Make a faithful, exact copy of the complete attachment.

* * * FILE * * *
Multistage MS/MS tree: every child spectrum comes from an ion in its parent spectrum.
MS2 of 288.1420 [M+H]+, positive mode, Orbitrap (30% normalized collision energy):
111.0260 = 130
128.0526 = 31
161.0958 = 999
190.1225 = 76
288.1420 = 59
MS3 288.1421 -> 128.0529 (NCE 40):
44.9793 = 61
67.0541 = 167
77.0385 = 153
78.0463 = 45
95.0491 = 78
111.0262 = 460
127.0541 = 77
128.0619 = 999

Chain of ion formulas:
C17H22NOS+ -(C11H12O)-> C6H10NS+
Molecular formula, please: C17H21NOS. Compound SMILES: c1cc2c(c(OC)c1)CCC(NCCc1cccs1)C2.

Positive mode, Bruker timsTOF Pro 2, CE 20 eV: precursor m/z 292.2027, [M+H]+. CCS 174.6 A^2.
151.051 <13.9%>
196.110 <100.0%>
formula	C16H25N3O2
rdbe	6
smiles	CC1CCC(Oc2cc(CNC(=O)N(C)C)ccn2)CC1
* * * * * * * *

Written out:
Multistage MS/MS tree: every child spectrum comes from an ion in its parent spectrum.
MS2 of 288.1420 [M+H]+, positive mode, Orbitrap (30% normalized collision energy):
111.0260 = 130
128.0526 = 31
161.0958 = 999
190.1225 = 76
288.1420 = 59
MS3 288.1421 -> 128.0529 (NCE 40):
44.9793 = 61
67.0541 = 167
77.0385 = 153
78.0463 = 45
95.0491 = 78
111.0262 = 460
127.0541 = 77
128.0619 = 999

Chain of ion formulas:
C17H22NOS+ -(C11H12O)-> C6H10NS+
Molecular formula, please: C17H21NOS. Compound SMILES: c1cc2c(c(OC)c1)CCC(NCCc1cccs1)C2.

Positive mode, Bruker timsTOF Pro 2, CE 20 eV: precursor m/z 292.2027, [M+H]+. CCS 174.6 A^2.
151.051 <13.9%>
196.110 <100.0%>
formula	C16H25N3O2
rdbe	6
smiles	CC1CCC(Oc2cc(CNC(=O)N(C)C)ccn2)CC1